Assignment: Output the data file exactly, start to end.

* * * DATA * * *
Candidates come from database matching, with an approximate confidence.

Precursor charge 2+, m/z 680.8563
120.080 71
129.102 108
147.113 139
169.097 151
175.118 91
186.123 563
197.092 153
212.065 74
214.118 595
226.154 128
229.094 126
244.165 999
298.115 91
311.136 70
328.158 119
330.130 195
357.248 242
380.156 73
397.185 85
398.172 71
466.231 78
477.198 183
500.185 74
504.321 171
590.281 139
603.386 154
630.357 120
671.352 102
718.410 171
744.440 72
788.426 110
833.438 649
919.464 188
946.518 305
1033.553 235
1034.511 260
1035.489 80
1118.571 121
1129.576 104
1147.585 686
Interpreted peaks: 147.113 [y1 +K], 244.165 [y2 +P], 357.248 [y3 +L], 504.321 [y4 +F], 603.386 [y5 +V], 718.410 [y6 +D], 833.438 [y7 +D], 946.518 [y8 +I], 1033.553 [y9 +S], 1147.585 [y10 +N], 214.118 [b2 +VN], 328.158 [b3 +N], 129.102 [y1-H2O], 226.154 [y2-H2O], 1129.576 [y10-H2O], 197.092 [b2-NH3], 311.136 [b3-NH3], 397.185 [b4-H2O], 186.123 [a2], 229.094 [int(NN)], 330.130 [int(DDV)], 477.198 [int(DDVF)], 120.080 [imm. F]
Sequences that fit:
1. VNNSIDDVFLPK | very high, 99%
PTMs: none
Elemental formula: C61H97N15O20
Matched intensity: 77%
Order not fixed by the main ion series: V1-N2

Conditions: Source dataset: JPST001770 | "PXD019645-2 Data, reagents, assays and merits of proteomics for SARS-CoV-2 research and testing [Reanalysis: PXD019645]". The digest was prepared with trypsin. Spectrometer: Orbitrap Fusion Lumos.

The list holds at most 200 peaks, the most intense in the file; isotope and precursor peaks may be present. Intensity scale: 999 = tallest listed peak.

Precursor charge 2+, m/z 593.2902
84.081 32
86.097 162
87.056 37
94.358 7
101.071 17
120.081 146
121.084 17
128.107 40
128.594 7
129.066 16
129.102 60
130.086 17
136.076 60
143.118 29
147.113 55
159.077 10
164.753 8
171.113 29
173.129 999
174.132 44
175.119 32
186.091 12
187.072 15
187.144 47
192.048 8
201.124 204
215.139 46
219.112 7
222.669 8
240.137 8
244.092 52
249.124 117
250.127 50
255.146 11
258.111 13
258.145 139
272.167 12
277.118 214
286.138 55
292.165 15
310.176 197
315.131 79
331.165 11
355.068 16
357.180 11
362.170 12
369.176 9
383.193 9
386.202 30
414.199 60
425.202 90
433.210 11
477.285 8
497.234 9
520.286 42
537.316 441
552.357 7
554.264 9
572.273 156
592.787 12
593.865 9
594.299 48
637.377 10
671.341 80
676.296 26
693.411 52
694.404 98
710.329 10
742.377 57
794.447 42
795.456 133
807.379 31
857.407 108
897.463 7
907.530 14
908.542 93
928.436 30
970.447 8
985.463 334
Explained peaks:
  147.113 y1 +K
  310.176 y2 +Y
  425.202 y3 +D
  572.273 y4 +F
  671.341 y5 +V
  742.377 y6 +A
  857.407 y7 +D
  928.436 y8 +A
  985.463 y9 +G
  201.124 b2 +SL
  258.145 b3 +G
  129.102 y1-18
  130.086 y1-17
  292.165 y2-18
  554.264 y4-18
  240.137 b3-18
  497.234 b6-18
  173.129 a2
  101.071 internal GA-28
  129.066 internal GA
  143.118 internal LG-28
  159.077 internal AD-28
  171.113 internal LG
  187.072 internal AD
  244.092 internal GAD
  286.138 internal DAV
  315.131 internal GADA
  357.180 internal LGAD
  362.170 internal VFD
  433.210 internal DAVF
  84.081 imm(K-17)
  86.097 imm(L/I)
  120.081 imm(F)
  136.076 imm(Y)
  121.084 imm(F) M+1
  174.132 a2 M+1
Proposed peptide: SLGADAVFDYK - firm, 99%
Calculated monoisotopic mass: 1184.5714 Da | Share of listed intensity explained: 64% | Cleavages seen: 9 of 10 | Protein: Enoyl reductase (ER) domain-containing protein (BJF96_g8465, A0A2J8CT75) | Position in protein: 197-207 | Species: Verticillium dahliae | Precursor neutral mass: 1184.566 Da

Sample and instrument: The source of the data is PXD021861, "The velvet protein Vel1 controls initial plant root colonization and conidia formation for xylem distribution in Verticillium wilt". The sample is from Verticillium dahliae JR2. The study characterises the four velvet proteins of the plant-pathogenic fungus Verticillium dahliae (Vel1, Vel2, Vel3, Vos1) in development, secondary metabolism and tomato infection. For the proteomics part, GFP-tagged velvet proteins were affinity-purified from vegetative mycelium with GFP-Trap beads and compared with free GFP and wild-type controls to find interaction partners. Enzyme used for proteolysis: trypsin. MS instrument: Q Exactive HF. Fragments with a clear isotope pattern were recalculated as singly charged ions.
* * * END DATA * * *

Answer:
Candidates come from database matching, with an approximate confidence.

Precursor charge 2+, m/z 680.8563
120.080 71
129.102 108
147.113 139
169.097 151
175.118 91
186.123 563
197.092 153
212.065 74
214.118 595
226.154 128
229.094 126
244.165 999
298.115 91
311.136 70
328.158 119
330.130 195
357.248 242
380.156 73
397.185 85
398.172 71
466.231 78
477.198 183
500.185 74
504.321 171
590.281 139
603.386 154
630.357 120
671.352 102
718.410 171
744.440 72
788.426 110
833.438 649
919.464 188
946.518 305
1033.553 235
1034.511 260
1035.489 80
1118.571 121
1129.576 104
1147.585 686
Interpreted peaks: 147.113 [y1 +K], 244.165 [y2 +P], 357.248 [y3 +L], 504.321 [y4 +F], 603.386 [y5 +V], 718.410 [y6 +D], 833.438 [y7 +D], 946.518 [y8 +I], 1033.553 [y9 +S], 1147.585 [y10 +N], 214.118 [b2 +VN], 328.158 [b3 +N], 129.102 [y1-H2O], 226.154 [y2-H2O], 1129.576 [y10-H2O], 197.092 [b2-NH3], 311.136 [b3-NH3], 397.185 [b4-H2O], 186.123 [a2], 229.094 [int(NN)], 330.130 [int(DDV)], 477.198 [int(DDVF)], 120.080 [imm. F]
Sequences that fit:
1. VNNSIDDVFLPK | very high, 99%
PTMs: none
Elemental formula: C61H97N15O20
Matched intensity: 77%
Order not fixed by the main ion series: V1-N2

Conditions: Source dataset: JPST001770 | "PXD019645-2 Data, reagents, assays and merits of proteomics for SARS-CoV-2 research and testing [Reanalysis: PXD019645]". The digest was prepared with trypsin. Spectrometer: Orbitrap Fusion Lumos.

The list holds at most 200 peaks, the most intense in the file; isotope and precursor peaks may be present. Intensity scale: 999 = tallest listed peak.

Precursor charge 2+, m/z 593.2902
84.081 32
86.097 162
87.056 37
94.358 7
101.071 17
120.081 146
121.084 17
128.107 40
128.594 7
129.066 16
129.102 60
130.086 17
136.076 60
143.118 29
147.113 55
159.077 10
164.753 8
171.113 29
173.129 999
174.132 44
175.119 32
186.091 12
187.072 15
187.144 47
192.048 8
201.124 204
215.139 46
219.112 7
222.669 8
240.137 8
244.092 52
249.124 117
250.127 50
255.146 11
258.111 13
258.145 139
272.167 12
277.118 214
286.138 55
292.165 15
310.176 197
315.131 79
331.165 11
355.068 16
357.180 11
362.170 12
369.176 9
383.193 9
386.202 30
414.199 60
425.202 90
433.210 11
477.285 8
497.234 9
520.286 42
537.316 441
552.357 7
554.264 9
572.273 156
592.787 12
593.865 9
594.299 48
637.377 10
671.341 80
676.296 26
693.411 52
694.404 98
710.329 10
742.377 57
794.447 42
795.456 133
807.379 31
857.407 108
897.463 7
907.530 14
908.542 93
928.436 30
970.447 8
985.463 334
Explained peaks:
  147.113 y1 +K
  310.176 y2 +Y
  425.202 y3 +D
  572.273 y4 +F
  671.341 y5 +V
  742.377 y6 +A
  857.407 y7 +D
  928.436 y8 +A
  985.463 y9 +G
  201.124 b2 +SL
  258.145 b3 +G
  129.102 y1-18
  130.086 y1-17
  292.165 y2-18
  554.264 y4-18
  240.137 b3-18
  497.234 b6-18
  173.129 a2
  101.071 internal GA-28
  129.066 internal GA
  143.118 internal LG-28
  159.077 internal AD-28
  171.113 internal LG
  187.072 internal AD
  244.092 internal GAD
  286.138 internal DAV
  315.131 internal GADA
  357.180 internal LGAD
  362.170 internal VFD
  433.210 internal DAVF
  84.081 imm(K-17)
  86.097 imm(L/I)
  120.081 imm(F)
  136.076 imm(Y)
  121.084 imm(F) M+1
  174.132 a2 M+1
Proposed peptide: SLGADAVFDYK - firm, 99%
Calculated monoisotopic mass: 1184.5714 Da | Share of listed intensity explained: 64% | Cleavages seen: 9 of 10 | Protein: Enoyl reductase (ER) domain-containing protein (BJF96_g8465, A0A2J8CT75) | Position in protein: 197-207 | Species: Verticillium dahliae | Precursor neutral mass: 1184.566 Da

Sample and instrument: The source of the data is PXD021861, "The velvet protein Vel1 controls initial plant root colonization and conidia formation for xylem distribution in Verticillium wilt". The sample is from Verticillium dahliae JR2. The study characterises the four velvet proteins of the plant-pathogenic fungus Verticillium dahliae (Vel1, Vel2, Vel3, Vos1) in development, secondary metabolism and tomato infection. For the proteomics part, GFP-tagged velvet proteins were affinity-purified from vegetative mycelium with GFP-Trap beads and compared with free GFP and wild-type controls to find interaction partners. Enzyme used for proteolysis: trypsin. MS instrument: Q Exactive HF. Fragments with a clear isotope pattern were recalculated as singly charged ions.